Some of the emotions this book evokes are sadness, smiles, and joy. It evokes sadness when the people that knew Chris found out he was dead. Also, when his dad visits the site where Chris died. Mr. McCandless expresses emotion Chris never got to experience when he was alive. The book evokes smiles from Chris, he was very clever and witty like his parents described him. I felt joy at the end of the book because it made me feel like I could conquer so much and it instilled passion inside me!
The part that I would change about the book would be the beginning. The author did an amazing job describing Chris’s life experiences, childhood, and relationships. The death happening so soon gives you a sense of disappointment. It is a lot to take in so soon into the book. One solution is to read this with a family member or a friend who you can discuss the book with. This book deserves a 9 out of 10 because the author made it easy for readers to relate to the characters in one way or the other. This is definitely a book I recommend to a friend graduating college who is maybe more introspective and prone to adventure.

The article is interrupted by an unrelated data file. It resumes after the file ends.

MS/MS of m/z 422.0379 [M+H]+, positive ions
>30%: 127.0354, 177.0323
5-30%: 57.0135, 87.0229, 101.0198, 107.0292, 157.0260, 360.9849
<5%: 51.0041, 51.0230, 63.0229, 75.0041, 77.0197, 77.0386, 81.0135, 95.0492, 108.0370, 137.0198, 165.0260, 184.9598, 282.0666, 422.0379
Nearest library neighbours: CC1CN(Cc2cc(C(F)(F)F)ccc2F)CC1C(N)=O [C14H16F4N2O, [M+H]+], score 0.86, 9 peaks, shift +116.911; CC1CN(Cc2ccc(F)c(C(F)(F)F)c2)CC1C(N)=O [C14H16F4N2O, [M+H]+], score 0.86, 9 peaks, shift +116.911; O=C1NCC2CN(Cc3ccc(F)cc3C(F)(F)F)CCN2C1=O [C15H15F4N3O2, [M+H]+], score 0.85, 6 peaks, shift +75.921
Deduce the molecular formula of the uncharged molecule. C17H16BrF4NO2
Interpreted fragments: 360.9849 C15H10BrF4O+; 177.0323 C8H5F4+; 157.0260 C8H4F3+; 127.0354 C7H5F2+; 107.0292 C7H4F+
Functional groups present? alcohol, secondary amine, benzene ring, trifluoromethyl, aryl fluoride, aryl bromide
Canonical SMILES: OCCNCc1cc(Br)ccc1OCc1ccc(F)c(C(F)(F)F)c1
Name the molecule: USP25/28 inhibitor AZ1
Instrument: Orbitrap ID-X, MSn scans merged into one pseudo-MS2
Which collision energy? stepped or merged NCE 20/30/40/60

Pingback: Der Landstreicher | Der reisende Reporter
Pingback: The Vagabond | The Happy Hermit
Pingback: The three books that influenced me the most | The Happy Hermit
And these components below are what he was running from,
Society and it’s 2 cents.
And this is why he left society look at all these comments so much opinions of people who don’t even know him.
Very good point!
I am sometimes on the verge of doing the same when I read all the crap online and when I realize how much time I waste reading and responding to it.
Pingback: Book Review: “Into the Wild” by Jon Krakauer – Ryan L Randall
Pingback: “Wild”, not a hiking movie | The Happy Hermit
I loved and was inspired by this book. Total pageturner and made me think about what we are all doing with our lives. I wrote about my takeaways and am curious if other readers had similar or different lessons learned from this book –> http://www.kevincarlow.com/2021/05/25/lessons-from-into-the-wild-by-jon-krakauer/